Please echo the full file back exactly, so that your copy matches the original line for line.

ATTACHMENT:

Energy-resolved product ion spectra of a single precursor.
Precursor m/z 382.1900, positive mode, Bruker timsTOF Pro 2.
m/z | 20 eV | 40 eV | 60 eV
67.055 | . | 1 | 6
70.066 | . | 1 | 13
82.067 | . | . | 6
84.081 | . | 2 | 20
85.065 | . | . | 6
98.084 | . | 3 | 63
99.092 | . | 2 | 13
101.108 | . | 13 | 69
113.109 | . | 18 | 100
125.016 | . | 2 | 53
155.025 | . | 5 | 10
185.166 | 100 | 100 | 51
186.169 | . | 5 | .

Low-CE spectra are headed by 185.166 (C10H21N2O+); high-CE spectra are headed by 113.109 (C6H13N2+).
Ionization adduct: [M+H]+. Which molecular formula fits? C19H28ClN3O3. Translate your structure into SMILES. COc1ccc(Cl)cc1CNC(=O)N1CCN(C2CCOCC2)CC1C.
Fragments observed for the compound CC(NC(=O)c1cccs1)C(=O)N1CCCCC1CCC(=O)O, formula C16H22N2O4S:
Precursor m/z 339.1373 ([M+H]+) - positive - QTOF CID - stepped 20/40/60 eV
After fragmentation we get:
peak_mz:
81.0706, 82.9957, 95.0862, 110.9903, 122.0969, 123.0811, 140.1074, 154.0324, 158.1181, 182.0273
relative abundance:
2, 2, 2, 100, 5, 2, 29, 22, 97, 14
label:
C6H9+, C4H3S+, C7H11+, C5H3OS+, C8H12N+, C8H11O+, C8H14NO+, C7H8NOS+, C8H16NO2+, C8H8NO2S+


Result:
Energy-resolved product ion spectra of a single precursor.
Precursor m/z 382.1900, positive mode, Bruker timsTOF Pro 2.
m/z | 20 eV | 40 eV | 60 eV
67.055 | . | 1 | 6
70.066 | . | 1 | 13
82.067 | . | . | 6
84.081 | . | 2 | 20
85.065 | . | . | 6
98.084 | . | 3 | 63
99.092 | . | 2 | 13
101.108 | . | 13 | 69
113.109 | . | 18 | 100
125.016 | . | 2 | 53
155.025 | . | 5 | 10
185.166 | 100 | 100 | 51
186.169 | . | 5 | .

Low-CE spectra are headed by 185.166 (C10H21N2O+); high-CE spectra are headed by 113.109 (C6H13N2+).
Ionization adduct: [M+H]+. Which molecular formula fits? C19H28ClN3O3. Translate your structure into SMILES. COc1ccc(Cl)cc1CNC(=O)N1CCN(C2CCOCC2)CC1C.
Fragments observed for the compound CC(NC(=O)c1cccs1)C(=O)N1CCCCC1CCC(=O)O, formula C16H22N2O4S:
Precursor m/z 339.1373 ([M+H]+) - positive - QTOF CID - stepped 20/40/60 eV
After fragmentation we get:
peak_mz:
81.0706, 82.9957, 95.0862, 110.9903, 122.0969, 123.0811, 140.1074, 154.0324, 158.1181, 182.0273
relative abundance:
2, 2, 2, 100, 5, 2, 29, 22, 97, 14
label:
C6H9+, C4H3S+, C7H11+, C5H3OS+, C8H12N+, C8H11O+, C8H14NO+, C7H8NOS+, C8H16NO2+, C8H8NO2S+